How do you approach troubleshooting electrical equipment at work? Do you have a formal process you use at your plant? Do you rely on a handful of troubleshooting pro’s to troubleshoot? Do you rely on external staff to troubleshoot more advanced equipment such as PLC?

How about across your organization, do you have a company wide troubleshooting process? Does every employee follow the same process to ensure troubleshooting is completed safely, efficiently and cost effectively?

Many companies have some type of troubleshooting process documented. The development of this process is a key first step.

Troubleshooting electrical equipment with Simutech’s Troubleshooting Fundamentals Learning Lab

At Simutech, we have developed our own 5-Step systematic approach to troubleshooting and we share it publicly on our website. What the important missing piece in most troubleshooting processes is though, is actually putting them to practice, and training staff to use them. That’s why in addition to our 5-step process, we also developed a training module to teach technicians how to use it.

 troubleshooting electrical equipment

That’s the focus of our second training module, our Troubleshooting Fundamentals Learning Lab. It teaches our 5-step process using a hands-on approach with simulation-based modules.

In our second module – Troubleshooting Fundamentals, a trainee will learn:

  1. Our Systematic Troubleshooting process
  2. How to use a multimeter (Voltage, resistance, current)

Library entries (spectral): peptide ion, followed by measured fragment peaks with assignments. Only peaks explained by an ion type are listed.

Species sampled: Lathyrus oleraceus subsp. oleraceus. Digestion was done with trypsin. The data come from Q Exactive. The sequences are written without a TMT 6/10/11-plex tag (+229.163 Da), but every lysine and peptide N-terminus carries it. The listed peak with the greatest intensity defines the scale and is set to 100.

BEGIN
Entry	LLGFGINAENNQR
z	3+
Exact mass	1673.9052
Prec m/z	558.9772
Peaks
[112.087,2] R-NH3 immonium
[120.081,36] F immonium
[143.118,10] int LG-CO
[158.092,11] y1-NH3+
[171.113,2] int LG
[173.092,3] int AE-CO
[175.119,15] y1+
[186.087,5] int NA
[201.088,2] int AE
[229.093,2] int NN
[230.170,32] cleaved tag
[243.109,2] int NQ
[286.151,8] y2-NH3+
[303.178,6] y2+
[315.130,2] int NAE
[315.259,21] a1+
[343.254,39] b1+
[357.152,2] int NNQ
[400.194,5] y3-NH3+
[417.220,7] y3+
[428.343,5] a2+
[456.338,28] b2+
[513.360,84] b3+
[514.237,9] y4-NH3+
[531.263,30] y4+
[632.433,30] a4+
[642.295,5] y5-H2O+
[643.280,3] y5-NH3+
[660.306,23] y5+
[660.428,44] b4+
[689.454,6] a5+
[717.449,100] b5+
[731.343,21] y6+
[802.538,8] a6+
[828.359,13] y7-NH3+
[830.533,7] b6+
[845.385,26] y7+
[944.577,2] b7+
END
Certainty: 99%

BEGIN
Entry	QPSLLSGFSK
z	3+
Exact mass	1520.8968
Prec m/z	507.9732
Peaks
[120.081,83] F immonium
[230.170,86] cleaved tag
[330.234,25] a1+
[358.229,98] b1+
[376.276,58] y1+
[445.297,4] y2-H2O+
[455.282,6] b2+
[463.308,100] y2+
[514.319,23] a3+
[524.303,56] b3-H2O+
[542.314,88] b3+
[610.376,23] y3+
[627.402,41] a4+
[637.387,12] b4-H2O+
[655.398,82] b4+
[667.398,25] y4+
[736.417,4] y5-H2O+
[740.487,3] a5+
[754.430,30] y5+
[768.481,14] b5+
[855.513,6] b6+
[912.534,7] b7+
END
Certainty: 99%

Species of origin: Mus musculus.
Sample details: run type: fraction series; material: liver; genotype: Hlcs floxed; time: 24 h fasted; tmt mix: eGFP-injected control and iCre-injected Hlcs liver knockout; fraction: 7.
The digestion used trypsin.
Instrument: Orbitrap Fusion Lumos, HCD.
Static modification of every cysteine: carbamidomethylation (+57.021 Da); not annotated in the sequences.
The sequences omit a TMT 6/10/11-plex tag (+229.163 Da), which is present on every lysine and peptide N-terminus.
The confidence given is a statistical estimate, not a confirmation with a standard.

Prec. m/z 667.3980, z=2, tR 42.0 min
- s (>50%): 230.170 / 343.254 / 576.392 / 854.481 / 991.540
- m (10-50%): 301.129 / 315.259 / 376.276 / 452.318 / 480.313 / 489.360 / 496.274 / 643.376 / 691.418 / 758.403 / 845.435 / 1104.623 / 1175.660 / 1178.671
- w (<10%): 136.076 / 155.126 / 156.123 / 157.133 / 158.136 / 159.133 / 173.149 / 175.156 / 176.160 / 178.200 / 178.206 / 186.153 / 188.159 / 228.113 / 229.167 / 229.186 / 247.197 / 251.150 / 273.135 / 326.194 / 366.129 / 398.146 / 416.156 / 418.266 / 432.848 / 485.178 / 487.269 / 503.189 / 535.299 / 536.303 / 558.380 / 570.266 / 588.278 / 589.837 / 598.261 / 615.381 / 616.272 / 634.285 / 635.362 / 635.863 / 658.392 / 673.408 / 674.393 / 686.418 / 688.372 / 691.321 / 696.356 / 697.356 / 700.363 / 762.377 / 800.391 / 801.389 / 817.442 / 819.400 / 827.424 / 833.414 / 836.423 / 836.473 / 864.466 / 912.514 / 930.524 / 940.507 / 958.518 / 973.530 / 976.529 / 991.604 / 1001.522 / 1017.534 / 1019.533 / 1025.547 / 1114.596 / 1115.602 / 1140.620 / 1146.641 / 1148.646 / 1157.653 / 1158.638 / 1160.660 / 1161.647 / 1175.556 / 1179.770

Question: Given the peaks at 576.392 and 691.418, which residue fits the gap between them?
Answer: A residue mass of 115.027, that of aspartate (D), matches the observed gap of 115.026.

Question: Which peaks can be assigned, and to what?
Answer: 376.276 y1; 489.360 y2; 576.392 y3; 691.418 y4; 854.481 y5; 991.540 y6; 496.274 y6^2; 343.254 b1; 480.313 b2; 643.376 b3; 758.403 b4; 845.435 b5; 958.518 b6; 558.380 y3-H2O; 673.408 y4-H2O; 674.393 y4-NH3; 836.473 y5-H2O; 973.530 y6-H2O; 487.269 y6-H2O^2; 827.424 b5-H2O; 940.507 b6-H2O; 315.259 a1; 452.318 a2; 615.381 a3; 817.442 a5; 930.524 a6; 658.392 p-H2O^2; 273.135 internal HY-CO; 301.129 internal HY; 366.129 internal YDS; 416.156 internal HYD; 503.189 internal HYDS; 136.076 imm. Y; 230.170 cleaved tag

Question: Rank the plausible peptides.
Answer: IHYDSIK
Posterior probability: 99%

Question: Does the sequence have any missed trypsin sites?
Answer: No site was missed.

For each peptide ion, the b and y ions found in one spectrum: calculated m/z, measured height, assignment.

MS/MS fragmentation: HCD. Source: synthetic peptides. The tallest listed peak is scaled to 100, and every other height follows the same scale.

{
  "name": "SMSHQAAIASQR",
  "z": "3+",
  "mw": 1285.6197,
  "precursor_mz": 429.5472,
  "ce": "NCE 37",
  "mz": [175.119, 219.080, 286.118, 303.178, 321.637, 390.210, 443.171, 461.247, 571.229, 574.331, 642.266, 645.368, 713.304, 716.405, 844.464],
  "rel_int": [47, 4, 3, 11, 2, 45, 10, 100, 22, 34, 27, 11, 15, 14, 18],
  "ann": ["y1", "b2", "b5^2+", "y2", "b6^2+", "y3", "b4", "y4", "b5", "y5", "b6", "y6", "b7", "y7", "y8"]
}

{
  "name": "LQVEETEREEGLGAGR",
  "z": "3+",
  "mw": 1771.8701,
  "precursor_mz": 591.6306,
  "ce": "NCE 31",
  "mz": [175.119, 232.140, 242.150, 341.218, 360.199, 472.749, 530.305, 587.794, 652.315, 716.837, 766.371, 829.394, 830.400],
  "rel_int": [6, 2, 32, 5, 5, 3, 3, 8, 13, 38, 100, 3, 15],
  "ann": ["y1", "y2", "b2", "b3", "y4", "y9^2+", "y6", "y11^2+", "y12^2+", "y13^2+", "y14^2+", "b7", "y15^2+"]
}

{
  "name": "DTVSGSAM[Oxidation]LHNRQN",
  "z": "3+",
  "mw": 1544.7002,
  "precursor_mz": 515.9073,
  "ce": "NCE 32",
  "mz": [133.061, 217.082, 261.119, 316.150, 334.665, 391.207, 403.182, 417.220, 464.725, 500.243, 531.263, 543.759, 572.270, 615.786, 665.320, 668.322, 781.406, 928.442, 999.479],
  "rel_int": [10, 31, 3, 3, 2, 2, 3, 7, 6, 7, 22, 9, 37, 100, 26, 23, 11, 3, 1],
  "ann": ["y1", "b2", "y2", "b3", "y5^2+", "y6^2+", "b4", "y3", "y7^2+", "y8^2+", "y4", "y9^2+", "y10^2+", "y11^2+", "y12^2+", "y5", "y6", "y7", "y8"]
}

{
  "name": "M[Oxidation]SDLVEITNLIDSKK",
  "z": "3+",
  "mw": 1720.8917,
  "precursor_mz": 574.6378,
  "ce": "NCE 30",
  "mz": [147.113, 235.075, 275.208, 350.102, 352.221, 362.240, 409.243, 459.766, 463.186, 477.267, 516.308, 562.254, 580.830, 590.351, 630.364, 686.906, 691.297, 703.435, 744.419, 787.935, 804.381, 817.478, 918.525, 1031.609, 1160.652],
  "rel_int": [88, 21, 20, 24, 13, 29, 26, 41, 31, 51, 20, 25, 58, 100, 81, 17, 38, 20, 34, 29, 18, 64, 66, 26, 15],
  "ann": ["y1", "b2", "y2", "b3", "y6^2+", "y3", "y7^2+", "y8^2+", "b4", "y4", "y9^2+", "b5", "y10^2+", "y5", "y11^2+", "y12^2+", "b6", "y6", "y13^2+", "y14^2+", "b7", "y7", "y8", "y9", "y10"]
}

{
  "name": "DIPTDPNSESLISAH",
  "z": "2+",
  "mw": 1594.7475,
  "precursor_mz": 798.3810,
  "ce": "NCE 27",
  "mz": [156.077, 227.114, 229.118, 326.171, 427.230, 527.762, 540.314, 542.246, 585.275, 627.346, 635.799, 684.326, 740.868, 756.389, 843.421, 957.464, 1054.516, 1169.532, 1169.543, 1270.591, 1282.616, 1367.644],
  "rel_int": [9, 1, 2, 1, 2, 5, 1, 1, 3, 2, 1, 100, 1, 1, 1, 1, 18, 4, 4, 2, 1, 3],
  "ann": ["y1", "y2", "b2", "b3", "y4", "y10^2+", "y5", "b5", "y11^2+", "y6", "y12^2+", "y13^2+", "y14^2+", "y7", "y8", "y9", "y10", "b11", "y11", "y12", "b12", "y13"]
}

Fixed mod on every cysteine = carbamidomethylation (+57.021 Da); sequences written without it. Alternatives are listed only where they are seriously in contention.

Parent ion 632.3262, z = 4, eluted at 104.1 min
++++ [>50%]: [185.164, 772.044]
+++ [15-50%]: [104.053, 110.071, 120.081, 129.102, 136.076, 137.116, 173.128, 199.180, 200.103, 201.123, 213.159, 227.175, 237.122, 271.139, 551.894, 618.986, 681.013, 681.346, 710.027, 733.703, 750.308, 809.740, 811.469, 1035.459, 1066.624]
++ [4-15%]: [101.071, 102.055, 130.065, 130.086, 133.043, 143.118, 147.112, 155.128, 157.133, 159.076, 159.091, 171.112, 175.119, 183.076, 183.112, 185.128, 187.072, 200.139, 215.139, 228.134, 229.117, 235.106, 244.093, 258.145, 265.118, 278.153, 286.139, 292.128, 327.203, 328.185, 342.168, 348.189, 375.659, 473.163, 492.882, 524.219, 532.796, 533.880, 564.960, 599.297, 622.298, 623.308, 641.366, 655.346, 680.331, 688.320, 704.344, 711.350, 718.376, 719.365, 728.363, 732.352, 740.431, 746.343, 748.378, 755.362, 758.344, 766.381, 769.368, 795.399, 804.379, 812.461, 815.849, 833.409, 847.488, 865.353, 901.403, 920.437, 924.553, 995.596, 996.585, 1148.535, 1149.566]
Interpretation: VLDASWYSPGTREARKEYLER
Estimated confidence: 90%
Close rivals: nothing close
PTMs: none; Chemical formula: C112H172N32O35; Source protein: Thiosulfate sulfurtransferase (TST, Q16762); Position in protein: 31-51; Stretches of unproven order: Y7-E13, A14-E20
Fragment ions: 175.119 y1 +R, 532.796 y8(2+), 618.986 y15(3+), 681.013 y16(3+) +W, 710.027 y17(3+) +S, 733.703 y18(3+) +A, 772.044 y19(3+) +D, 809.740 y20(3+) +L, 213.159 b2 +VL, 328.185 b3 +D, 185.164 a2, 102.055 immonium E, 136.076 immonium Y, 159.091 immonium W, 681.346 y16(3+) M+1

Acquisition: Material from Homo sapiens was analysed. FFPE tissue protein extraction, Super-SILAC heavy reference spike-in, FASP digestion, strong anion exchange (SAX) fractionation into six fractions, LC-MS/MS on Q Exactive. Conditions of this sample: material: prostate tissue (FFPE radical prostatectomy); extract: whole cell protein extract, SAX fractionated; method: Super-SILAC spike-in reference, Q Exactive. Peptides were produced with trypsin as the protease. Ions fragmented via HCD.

3. How to read schematics
  4. How to test for opens and shorts

In the Systematic Troubleshooting section, trainees learn about the power of observation, how to narrow down the problem area so problems can be solved fast, how to determine the most probable causes of issues, how to test and interpret those test results, and how to repair the problems identified safely and efficiently.

The module then uses simulation technology to teach trainees on how to use a multimeter safely, and understand how voltmeters, Ohmmeters and Ammeters work in practice. Users are expected to take measurements and answer questions to confirm that they are understanding what they are observing.

Users are also expected to understand how to read a basic schematic and wiring diagram and how to use these diagrams to troubleshoot and repair problems.

By the end of this module a trainee should have the knowledge they need to troubleshoot basic electrical components.

At its core, this module also provides your company with a systematic approach to troubleshooting, which can be applied across the board, so that all employees are troubleshooting and following the same documented processes, allowing for the standardization and streamlining of your troubleshooting approach, reducing your overall downtime during unscheduled maintenance.